The poet is the artist in words whose writing, as in the racecourse scene in Nana or in the descriptions of the laundry in L'Assommoir or in many passages of La Faute de l'Abbé Mouret, Le Ventre de Paris and La Curée, vies with the colourful impressionistic techniques of Claude Monet and Pierre-Auguste Renoir. The scientist is a believer in some measure of scientific determinism – not that this, despite his own words "devoid of free will" ("dépourvus de libre arbitre"), need always amount to a philosophical denial of free will. The creator of "la littérature putride", a term of abuse invented by an early critic of Thérèse Raquin (a novel which predates Les Rougon-Macquart series), emphasizes the squalid aspects of the human environment and upon the seamy side of human nature.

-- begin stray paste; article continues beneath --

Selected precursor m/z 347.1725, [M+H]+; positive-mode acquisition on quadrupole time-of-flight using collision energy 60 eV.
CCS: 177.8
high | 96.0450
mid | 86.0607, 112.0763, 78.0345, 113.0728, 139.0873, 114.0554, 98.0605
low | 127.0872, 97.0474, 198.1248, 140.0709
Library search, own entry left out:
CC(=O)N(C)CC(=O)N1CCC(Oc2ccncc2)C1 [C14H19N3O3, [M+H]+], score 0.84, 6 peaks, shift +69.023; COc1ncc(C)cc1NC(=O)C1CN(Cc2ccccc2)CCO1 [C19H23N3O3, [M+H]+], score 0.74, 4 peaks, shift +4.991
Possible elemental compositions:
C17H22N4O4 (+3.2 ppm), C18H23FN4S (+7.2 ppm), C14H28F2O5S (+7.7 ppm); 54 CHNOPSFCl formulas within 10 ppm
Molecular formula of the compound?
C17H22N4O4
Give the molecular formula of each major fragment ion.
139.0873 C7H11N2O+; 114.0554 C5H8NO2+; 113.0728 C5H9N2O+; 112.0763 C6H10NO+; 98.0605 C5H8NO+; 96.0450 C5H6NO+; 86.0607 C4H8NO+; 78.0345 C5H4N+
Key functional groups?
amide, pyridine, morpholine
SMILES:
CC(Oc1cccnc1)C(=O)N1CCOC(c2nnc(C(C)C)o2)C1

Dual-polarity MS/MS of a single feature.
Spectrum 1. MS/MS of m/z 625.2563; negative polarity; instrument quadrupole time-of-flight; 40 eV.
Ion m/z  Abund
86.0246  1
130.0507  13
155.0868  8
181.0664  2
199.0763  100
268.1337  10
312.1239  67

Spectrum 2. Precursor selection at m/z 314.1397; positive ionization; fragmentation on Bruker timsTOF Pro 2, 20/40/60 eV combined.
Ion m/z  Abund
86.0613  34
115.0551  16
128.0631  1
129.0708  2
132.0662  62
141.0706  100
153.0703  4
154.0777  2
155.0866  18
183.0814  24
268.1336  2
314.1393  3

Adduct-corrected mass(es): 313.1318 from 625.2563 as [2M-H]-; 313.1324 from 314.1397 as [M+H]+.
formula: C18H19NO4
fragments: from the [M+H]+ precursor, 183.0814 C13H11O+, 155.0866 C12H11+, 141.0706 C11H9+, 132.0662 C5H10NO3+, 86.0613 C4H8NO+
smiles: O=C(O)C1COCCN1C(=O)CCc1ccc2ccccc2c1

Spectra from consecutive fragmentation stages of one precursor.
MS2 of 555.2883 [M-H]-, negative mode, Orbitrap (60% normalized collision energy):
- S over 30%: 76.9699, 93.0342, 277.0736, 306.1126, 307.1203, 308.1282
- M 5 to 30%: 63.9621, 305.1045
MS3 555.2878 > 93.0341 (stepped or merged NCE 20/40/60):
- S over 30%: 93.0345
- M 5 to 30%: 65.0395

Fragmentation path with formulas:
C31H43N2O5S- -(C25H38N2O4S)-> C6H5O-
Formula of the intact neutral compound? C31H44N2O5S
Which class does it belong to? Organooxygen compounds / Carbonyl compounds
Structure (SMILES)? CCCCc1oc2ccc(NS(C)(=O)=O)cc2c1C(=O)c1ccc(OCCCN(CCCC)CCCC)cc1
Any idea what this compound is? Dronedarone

The optimist is that other face of the scientific experimenter, the man with an unshakable belief in human progress.[citation needed] Zola bases his optimism on innéité and on the supposed capacity of the human race to make progress in a moral sense. Innéité is defined by Zola as that process in which "se confondent les caractères physiques et moraux des parents, sans que rien d'eux semble s'y retrouver"; it is the term used in biology to describe the process whereby the moral and temperamental dispositions of some individuals are unaffected by the hereditary transmission of genetic characteristics. Jean Macquart and Pascal Rougon are two instances of individuals liberated from the blemishes of their ancestors by the operation of the process of innéité.[citation needed]

French language

Works translated into English

The 3 Cities

  1. Lourdes,
  2. Rome
  3. Paris

The 4 Gospels # Fruitfulness

  1. Work (1901)
  2. Truth (1903)
  3. Justice (Unfinished)

Standalones

  • The Flood (1880)
  • The Mysteries of Marseilles (1895)
  • The Fête at Coqueville (1907)

Modern Translations

  • Theresa Raquin (1995)

The Rougon-Macquart (1993-2020)

  1. La Fortune des Rougon (The Fortune of the Rougons) (2012)
  2. Son Excellence Eugène Rougon (His Excellency Eugène Rougon) (2018)
  3. La Curée (The Kill) (2004)
  4. L'Argent (Money) (2016)
  5. Le Rêve (The Dream) (2018)